Two Tomes Set the Tone for US Dinner Bells
The reissue of a pair of classic cookbooks have American cooks smacking their lips.
BOSTON — JOY OF COOKING
Irma S. Rombauer, Marion Rombauer Becker, and Ethan Becker
1,136 pp., $30
THE NEW MAKING OF A COOK
William Morrow & Co.
1,228 pp., $40
By the time the holidays roll around, home cooks have already dusted off their tattered old culinary guides in preparation for dinner parties, holiday functions, and new twists to keep the dinner table interesting. The powers in the publishing arena seem all too aware of this trend, no doubt observing also that cookbooks make popular Christmas and host presents.
Two cookbooks that are most anticipated this holiday season are the long-awaited "Joy of Cooking" revised by editor Maria Guarnaschelli with help from Ethan Becker, son and grandson of the original authors, and a host of all-star American cooks, and "The New Making of a Cook" by Madeleine Kamman, which has undergone many of the same updating concerns as Joy, but in the hands of one author.
Because both cookbooks have deep roots in American cooking and can already be found on the shelves of kitchens everywhere, their revisions must maintain the integrity of the original while acknowledging the progress our culture and cuisine have made in the last 20 to 30 years.
Shoppers looking for one cookbook to buy this year will have a tough time choosing between these two, but the good news is, it is not possible to make a bad choice.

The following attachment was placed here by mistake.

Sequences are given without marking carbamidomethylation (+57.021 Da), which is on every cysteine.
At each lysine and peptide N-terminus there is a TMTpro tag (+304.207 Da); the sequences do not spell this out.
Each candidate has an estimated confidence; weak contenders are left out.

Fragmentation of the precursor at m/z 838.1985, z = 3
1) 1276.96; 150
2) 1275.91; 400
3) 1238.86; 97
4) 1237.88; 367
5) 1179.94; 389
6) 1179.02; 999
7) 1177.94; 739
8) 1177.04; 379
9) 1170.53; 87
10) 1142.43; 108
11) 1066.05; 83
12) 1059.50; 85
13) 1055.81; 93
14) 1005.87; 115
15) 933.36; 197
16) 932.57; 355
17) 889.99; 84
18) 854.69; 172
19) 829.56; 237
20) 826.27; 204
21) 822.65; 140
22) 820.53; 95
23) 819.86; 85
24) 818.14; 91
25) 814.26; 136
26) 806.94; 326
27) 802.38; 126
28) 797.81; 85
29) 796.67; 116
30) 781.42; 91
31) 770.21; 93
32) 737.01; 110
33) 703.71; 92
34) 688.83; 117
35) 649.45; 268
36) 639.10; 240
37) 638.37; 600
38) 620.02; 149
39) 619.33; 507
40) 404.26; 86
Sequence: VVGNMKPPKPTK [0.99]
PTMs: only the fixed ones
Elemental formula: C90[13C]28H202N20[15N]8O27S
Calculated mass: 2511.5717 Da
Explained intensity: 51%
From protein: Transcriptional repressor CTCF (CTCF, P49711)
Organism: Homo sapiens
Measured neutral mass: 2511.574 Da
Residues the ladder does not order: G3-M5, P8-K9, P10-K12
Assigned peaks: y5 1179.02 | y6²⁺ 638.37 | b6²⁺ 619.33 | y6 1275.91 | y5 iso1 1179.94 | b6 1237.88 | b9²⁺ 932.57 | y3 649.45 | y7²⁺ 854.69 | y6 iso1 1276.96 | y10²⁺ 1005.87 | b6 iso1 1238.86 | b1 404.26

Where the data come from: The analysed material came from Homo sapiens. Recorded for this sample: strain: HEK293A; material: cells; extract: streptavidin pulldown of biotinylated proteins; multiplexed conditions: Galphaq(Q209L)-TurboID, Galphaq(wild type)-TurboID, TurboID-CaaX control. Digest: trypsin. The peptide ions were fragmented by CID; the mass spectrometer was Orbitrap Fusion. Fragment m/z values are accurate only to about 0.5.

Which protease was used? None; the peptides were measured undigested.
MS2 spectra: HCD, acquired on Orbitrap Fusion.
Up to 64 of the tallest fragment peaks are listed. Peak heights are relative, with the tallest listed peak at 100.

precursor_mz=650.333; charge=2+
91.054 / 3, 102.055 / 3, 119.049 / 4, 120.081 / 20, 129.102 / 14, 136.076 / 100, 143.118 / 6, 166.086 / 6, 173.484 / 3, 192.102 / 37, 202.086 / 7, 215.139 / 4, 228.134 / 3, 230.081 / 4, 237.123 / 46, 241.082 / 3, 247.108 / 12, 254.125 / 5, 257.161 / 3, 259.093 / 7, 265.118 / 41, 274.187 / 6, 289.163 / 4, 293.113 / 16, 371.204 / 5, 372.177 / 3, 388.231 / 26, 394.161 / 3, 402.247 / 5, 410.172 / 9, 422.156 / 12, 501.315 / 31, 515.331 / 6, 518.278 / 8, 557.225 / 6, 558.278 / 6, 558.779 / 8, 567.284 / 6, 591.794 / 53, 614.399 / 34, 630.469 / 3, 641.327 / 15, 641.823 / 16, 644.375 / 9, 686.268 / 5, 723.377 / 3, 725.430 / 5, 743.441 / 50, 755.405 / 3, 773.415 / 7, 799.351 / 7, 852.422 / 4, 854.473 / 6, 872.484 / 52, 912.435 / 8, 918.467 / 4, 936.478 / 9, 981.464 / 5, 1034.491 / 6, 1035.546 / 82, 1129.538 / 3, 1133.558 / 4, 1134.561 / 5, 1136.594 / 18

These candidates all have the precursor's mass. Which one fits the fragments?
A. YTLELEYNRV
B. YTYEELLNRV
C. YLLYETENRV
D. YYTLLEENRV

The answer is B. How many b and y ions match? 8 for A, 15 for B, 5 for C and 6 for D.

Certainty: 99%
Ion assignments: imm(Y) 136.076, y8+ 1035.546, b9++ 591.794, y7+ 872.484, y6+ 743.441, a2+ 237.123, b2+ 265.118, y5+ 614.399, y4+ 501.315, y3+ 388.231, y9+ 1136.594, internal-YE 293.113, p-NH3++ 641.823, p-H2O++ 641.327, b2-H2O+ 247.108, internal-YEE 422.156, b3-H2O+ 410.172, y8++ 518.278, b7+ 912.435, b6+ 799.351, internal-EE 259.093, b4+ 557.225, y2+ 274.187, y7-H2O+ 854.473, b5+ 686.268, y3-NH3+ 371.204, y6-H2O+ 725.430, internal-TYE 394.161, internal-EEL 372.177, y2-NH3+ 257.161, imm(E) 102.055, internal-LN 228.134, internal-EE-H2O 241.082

Last revised in 1975, Joy of Cooking has burned its logo into the consciousness of millions of home cooks. Perhaps for this reason, the outward appearance of the book has not changed much in the last 22 years. But the innards have been updated, rewritten and, in some cases, discarded, due in large part to Ms. Guarnaschelli's earnest efforts to make it a contemporary encyclopedia for cooks of all abilities.
One of Guarnaschelli's goals was to make the daunting old tome an easier, more logical read, which entailed trimming fat (literally and figuratively) from the original glut of recipes and omitting many of the cross-references and runic icons that have frustrated home cooks for decades. The new fonts are clean and easy to read, and the recipes themselves deeply researched and concisely explicated.
There will be critics, of course, who will pore over the new Joy looking for their favorite recipes that have since been bowdlerized. Die-hards looking for classics like Tomato Aspic and Boston Baked Beans will not be disappointed, but those looking for all nine preparations of chicken livers will now find only three.
Eliminating the cross-references has made it possible to create a complex dish without flipping all around the book (accordingly, only one of the two trademark red ribbon bookmarks remains). A recipe for Grilled Pork Chops, for example, suggests three complements to the dish, all of which can be found in the 30-page "Condiments, Marinades & Dry Rubs" chapter. A similar "Stocks & Sauces" chapter, which is also referenced throughout, might appear skimpy, but many simple sauces are included in individual recipes.